Each member of the class will show due respect for one another. Ideas may be challenged, but individual attacks are unacceptable. I will not tolerate rude and/or abusive language in class. A student who makes fun of the instructor directly or indirectly, for example, in the form of a slang or a jargon will be dealt with seriously.  I will also not tolerate any other unacceptable behavior in class, for example, the habit of talking to others when the instructor is talking, or while another student is engaged in a discussion with the instructor. I refer to any form of participation which are negatively distracting, inappropriate, or rude, negative participation. Students who commit negative participation are at risk of losing some of the total points and face other appropriate actions. Besides talking to others when the instructor is talking or when class discussion is going on, other examples of negative participations are sleeping in class, whistling, doing work not related to current class session, unnecessarily grinning, and unnecessarily giggling. If you are grinning or giggling when the entire class is not sharing a joke, you may be busy conducting negative non-verbal communication with other students, reading/sending text messages, or other undesirable conduct. In any case these behaviors are considered negative participation. It is impossible to list all disturbing behavior so it is naturally expected of you, as members of institutions of higher learning to understand what constitutes appropriate behavior or otherwise. Because there is a long list of negative behaviors, whenever there is a dispute on what constitutes negative participation, the instructor reserves the right to decide. In keeping with the theme of respect, all students must adhere to the code of academic conduct in order to maintain appropriate and acceptable conduct when class is in session (Please read the Student Handbook).

In addition, students are also required to understand the seriousness of plagiarism in the academic world. Failure to do so, as evidenced by plagiarism will result in a failing grade or more serious consequences. Other honor violations such as cheating and the like will also result in a failing grade or more serious consequences.

Note: No person will be discriminated based on age, race, religion, national origin, sex, or disability. (Any student with a disability certified by the University disability office should notify the instructor immediately for proper arrangements to be made).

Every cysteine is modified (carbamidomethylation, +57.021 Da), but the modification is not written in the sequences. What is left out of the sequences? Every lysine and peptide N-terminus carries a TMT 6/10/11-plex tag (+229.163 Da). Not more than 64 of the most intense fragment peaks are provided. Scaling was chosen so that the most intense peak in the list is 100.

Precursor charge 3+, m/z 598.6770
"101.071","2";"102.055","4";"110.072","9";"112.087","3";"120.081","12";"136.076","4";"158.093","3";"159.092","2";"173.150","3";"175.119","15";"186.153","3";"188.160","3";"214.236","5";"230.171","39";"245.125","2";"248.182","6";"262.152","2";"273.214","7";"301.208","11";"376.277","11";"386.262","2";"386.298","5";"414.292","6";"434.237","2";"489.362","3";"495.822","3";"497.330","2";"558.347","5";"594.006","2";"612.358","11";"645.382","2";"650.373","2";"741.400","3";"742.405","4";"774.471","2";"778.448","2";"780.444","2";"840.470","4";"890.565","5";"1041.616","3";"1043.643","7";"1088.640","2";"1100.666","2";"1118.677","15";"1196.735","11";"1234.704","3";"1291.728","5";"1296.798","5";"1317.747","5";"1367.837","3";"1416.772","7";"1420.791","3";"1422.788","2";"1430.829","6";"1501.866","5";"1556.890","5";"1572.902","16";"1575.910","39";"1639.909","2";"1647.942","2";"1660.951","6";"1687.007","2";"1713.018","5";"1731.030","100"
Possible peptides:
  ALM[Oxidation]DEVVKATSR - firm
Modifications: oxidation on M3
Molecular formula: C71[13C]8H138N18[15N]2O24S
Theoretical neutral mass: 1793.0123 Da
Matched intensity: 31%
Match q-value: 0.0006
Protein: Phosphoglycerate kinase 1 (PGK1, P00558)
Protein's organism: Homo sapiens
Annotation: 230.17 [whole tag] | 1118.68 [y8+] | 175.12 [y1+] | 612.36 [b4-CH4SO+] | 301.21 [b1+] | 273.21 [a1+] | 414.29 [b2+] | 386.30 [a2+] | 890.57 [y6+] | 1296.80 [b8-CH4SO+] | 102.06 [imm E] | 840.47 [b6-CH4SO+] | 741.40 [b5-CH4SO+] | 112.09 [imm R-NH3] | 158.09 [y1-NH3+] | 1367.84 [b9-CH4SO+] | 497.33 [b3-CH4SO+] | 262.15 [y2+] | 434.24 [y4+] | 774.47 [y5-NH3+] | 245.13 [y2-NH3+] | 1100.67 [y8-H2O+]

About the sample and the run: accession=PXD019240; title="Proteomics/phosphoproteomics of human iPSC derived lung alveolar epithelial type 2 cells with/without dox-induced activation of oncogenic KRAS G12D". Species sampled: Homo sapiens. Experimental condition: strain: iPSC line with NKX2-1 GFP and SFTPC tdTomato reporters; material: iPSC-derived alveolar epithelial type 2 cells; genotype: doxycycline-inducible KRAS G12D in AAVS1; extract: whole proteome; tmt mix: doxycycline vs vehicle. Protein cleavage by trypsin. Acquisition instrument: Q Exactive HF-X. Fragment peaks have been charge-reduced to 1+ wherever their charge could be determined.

Course Evaluation

Exam 1      30%
Exam 2      30%
(Please refer to “Important Exam Rules”
in my official homepage).

Attendance 20% You are allowed one absence. For every additional absence, 3 percentage points will be deducted from the overall attendance points. Attendance will be taken at random. If you are late or missed class, it is your responsibility to find out what announcements you missed. Although I sometimes repeat important announcements, it is solely your responsibility to find out missed information. The instructor is not responsible for repeating announcements already made in class, nor respond to emails about missed announcements. The instructor reserves the right to deduct attendance points for students who are late for class or enter and leave class while lecture is in session. You are at a risk of losing some of your total points if you are unable to provide a correct answer when asked in class or if you did not prepare for assignment/class readings for class discussions.

Term Paper/Other expectations 10% An assignment connected to literature review and bibliography for the writing of a scholarly paper. The objective is not to ensure ability to write an entire paper but the ability to understand search techniques, correct style of scholarly writing, avoiding plagiarism, etc.  Papers must adhere strictly to requirements- Page numbering, paper length, “Introduction” and “Conclusion”, scholarly style, stapled (not clips), and not late. Failure to follow this can result in either reduced paper grade or fail (Will be discussed in greater detail in class). Please refer to “Term Paper Rules” in my official homepage.